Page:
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Q&A: Spanish Bassist and Composer Giulia Valle

At the crossroads of complexity and simplicity

Giulia Valle
Giulia Valle

Bassist and composer Giulia Valle is a rara avis on the Spanish jazz scene. Born in Italy, she established her professional career in Barcelona as an artist and is now also an educator, teaching at Conservatori del Liceu. Driven by a strong sense of discipline and an undeniable natural talent, Valle has established herself as a unique voice on the contemporary and avant-garde jazz panorama. She has played with many different renowned musicians, including John McNeil, Guillermo Klein, Bill McHenry and Jason Lindner.

Today, Valle is focused on two new albums that will be released at the end of the year: Líbera and Giulia Valle Trio Live in San Francisco. She has also performed at many international jazz festivals and clubs, including the London Jazz Festival, Jazz a Viènne, SFJAZZ Center, and the Blue Note Jazz Club in New York. We spoke to her in Spain.

It feels like you get more recognition in other countries, like the United States, than in Spain, where you live. What do you think?

Well, I wouldn’t say that I get more recognition in the States than in my country because where I live, in Barcelona, which is a city that has a very rich music scene, I’ve always been supported by the audience and the bookers. I would say that the rest of Spain, with few exceptions, usually ignores pretty much what happens in Barcelona, especially Madrid. But those are political issues that have nothing to do with music and that are damaging the art scene all around. On the other hand, I’ve very much felt the support from people like Randall Kline from the SFJAZZ or Jeff Levenson from the Blue Note, New York. They’ve brought me there already twice, and made it possible for me to tour around other American and Canadian cities, which is something gorgeous as this is where jazz vanguard has always been.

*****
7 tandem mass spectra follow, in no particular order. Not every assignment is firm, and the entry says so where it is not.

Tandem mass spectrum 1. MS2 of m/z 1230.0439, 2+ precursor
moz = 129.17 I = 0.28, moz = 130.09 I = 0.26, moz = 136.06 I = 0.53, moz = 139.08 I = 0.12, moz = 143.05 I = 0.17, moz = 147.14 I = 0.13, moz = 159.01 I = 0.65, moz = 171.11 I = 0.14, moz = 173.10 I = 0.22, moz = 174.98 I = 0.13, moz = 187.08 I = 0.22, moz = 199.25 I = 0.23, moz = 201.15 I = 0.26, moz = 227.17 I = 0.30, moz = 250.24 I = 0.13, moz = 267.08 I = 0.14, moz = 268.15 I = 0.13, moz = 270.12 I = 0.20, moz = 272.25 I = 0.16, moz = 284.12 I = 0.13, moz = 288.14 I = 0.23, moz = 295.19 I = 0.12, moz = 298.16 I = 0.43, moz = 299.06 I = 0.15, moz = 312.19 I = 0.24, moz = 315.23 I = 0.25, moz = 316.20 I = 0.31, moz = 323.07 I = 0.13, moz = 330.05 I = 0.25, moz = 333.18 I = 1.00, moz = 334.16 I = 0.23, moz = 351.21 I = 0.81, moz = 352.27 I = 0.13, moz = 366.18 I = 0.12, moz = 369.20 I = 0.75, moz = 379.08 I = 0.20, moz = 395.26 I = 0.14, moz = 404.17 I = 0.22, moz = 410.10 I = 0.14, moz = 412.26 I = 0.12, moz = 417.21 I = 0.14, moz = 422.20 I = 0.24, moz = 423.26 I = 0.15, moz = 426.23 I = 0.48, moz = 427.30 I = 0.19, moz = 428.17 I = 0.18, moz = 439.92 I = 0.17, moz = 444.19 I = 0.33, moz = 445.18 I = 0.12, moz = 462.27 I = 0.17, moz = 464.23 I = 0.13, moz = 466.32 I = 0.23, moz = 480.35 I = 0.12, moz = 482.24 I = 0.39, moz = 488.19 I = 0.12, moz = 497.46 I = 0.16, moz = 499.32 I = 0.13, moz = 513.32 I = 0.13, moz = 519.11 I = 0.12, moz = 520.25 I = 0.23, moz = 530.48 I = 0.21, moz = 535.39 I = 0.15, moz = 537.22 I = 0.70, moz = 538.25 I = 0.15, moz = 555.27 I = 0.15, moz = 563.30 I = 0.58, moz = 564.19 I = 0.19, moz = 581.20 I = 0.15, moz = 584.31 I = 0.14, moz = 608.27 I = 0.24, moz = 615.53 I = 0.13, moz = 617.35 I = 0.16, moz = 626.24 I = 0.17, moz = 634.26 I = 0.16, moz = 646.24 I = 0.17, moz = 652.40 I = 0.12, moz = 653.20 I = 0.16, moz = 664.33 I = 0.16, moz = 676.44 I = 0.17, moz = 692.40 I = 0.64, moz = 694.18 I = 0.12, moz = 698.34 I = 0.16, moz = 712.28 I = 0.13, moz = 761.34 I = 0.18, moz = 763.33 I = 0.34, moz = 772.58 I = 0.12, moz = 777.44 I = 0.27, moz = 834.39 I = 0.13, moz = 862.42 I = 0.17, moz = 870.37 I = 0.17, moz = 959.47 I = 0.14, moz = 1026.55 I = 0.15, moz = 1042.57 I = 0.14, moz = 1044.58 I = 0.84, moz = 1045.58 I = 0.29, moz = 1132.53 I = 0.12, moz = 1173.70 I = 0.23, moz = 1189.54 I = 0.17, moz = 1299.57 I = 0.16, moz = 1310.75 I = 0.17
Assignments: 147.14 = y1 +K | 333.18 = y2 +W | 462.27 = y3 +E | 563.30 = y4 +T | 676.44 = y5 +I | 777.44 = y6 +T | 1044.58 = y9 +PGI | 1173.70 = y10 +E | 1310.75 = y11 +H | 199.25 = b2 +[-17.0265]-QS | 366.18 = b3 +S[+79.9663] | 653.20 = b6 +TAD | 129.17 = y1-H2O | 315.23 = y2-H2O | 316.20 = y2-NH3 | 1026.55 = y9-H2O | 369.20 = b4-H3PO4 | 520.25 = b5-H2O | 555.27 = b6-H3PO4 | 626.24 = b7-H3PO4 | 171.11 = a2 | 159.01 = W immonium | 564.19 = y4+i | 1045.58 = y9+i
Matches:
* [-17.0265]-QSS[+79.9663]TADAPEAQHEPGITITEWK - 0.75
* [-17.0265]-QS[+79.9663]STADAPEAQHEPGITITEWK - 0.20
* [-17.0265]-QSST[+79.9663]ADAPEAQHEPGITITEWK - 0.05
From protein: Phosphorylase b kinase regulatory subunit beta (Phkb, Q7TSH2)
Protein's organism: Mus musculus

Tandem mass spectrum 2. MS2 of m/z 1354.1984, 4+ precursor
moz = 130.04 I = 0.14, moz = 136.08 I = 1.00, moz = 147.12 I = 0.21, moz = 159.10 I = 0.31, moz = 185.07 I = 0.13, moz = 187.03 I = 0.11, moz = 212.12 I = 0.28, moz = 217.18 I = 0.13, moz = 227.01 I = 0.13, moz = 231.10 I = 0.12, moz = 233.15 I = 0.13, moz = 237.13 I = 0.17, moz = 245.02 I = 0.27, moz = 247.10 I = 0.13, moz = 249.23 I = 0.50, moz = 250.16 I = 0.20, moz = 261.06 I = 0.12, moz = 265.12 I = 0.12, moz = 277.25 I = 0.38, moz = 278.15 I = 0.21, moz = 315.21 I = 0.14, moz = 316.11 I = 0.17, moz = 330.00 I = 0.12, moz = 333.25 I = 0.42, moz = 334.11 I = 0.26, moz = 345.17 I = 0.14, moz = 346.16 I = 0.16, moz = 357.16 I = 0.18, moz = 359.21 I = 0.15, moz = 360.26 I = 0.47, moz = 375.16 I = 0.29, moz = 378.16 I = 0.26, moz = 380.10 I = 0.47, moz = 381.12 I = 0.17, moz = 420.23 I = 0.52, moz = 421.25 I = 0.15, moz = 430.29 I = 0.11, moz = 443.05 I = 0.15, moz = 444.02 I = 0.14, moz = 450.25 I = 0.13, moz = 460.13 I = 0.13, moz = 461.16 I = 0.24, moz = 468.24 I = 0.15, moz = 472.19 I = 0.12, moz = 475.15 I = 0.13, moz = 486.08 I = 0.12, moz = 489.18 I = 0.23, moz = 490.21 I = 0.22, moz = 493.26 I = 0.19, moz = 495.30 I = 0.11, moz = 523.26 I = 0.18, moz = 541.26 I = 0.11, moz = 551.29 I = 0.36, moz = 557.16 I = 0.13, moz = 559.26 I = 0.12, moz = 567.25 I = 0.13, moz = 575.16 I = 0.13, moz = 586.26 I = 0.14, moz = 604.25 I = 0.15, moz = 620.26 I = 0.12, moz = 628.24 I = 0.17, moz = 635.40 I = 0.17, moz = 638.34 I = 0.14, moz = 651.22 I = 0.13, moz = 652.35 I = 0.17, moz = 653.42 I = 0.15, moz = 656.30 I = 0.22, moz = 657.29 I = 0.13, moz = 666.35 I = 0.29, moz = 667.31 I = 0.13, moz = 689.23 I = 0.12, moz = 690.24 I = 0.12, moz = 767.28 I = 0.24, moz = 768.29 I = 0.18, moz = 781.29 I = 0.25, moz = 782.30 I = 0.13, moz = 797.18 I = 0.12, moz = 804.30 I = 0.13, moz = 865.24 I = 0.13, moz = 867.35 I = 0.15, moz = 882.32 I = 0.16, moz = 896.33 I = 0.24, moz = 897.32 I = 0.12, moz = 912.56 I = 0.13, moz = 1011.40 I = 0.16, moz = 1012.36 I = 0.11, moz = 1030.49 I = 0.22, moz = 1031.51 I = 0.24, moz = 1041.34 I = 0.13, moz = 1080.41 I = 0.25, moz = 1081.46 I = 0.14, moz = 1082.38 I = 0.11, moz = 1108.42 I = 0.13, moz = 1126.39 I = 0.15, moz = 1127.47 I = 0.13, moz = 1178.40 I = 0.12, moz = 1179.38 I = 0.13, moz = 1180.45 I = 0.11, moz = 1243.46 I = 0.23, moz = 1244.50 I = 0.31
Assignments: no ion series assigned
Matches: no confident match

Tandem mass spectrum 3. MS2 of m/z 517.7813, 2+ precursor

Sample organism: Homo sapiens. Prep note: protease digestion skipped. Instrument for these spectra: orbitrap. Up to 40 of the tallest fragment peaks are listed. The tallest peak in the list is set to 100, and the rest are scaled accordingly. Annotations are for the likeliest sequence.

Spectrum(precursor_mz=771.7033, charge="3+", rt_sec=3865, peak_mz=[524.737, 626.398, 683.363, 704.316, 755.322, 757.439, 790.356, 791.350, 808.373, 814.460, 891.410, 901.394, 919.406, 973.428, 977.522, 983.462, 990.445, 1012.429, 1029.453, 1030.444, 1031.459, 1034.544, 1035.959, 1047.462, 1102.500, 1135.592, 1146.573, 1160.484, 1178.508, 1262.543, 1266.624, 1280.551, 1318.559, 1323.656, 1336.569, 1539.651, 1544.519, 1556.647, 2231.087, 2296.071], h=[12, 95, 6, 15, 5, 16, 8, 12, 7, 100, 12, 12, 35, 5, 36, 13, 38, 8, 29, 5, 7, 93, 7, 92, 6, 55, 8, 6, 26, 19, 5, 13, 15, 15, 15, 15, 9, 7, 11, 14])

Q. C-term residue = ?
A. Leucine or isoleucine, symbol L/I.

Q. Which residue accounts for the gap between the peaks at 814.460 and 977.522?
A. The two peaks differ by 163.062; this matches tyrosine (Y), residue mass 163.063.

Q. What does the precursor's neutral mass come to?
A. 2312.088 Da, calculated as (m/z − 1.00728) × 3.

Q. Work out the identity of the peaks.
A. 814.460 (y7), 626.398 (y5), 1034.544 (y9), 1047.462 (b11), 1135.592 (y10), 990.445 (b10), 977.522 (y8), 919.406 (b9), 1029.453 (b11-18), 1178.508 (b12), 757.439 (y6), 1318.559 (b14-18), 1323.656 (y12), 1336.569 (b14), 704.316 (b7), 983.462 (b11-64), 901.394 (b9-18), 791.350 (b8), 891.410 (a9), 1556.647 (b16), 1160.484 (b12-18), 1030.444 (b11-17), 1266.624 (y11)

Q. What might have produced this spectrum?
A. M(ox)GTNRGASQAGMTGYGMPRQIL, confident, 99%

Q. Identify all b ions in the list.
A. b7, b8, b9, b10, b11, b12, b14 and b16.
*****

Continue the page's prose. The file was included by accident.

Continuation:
Your music reflects a very personal aesthetic that explores different dimensions and possibilities of the contemporary jazz language.

I’ve noticed that in my audience there are people of different ages and social conditions, which makes me very happy. It means to me that music is basically a matter of energy. To have your own voice is just the result of what you are as a human being. Even if we always get inspired by other musicians, as composers we should always avoid reproducing a specific style, but of course we should let this style be an influence. We should also avoid trying to be someone else. Everyone has something to say if they really explore it honestly. This is probably one of the most creative paths we can follow but it is also quite painful as you are alone sailing in the middle of an ocean of possibilities and uncertainty.

You are considered by your colleagues a really good musician, able to work on your own ideas, having a strong knowledge of the development of jazz, and also being really demanding with yourself and the people you work with.

Oh, really? I’m glad to hear that! I’ve noticed how complex it is to write the right line for every instrument. I can tell that all the musicians I’ve been surrounded by have been really committed to my music and its changes despite the fact that what I do is an endless work in progress. At every concert the same tune might have some differences and that demands some specific attention and creates a certain tension, which is good for music: It keeps the artist connected to what he’s playing: nobody takes anything for granted.

Does this affect the emotional sense of your compositions?

Yes, the emotional aspect concerns me as well. One song can cover a wide emotional range, which implies, among many other things, that dynamics would radically change during the development of the piece. I might have written more than 20 different versions of many of my tunes, the most sophisticated ones. I also might write simple forms, which usually happen to be the easier ones to adapt to different contexts. The more I go into complex forms, the more specific the writing has to be, as I usually write knowing exactly who’s going to play every part of it, who’s going to take the solo section, who’s going to play the lead voice, etc. That makes each musician more comfortable as they feel you’re aware of their possibilities and this is what you want, to make people around you shine as much as possible.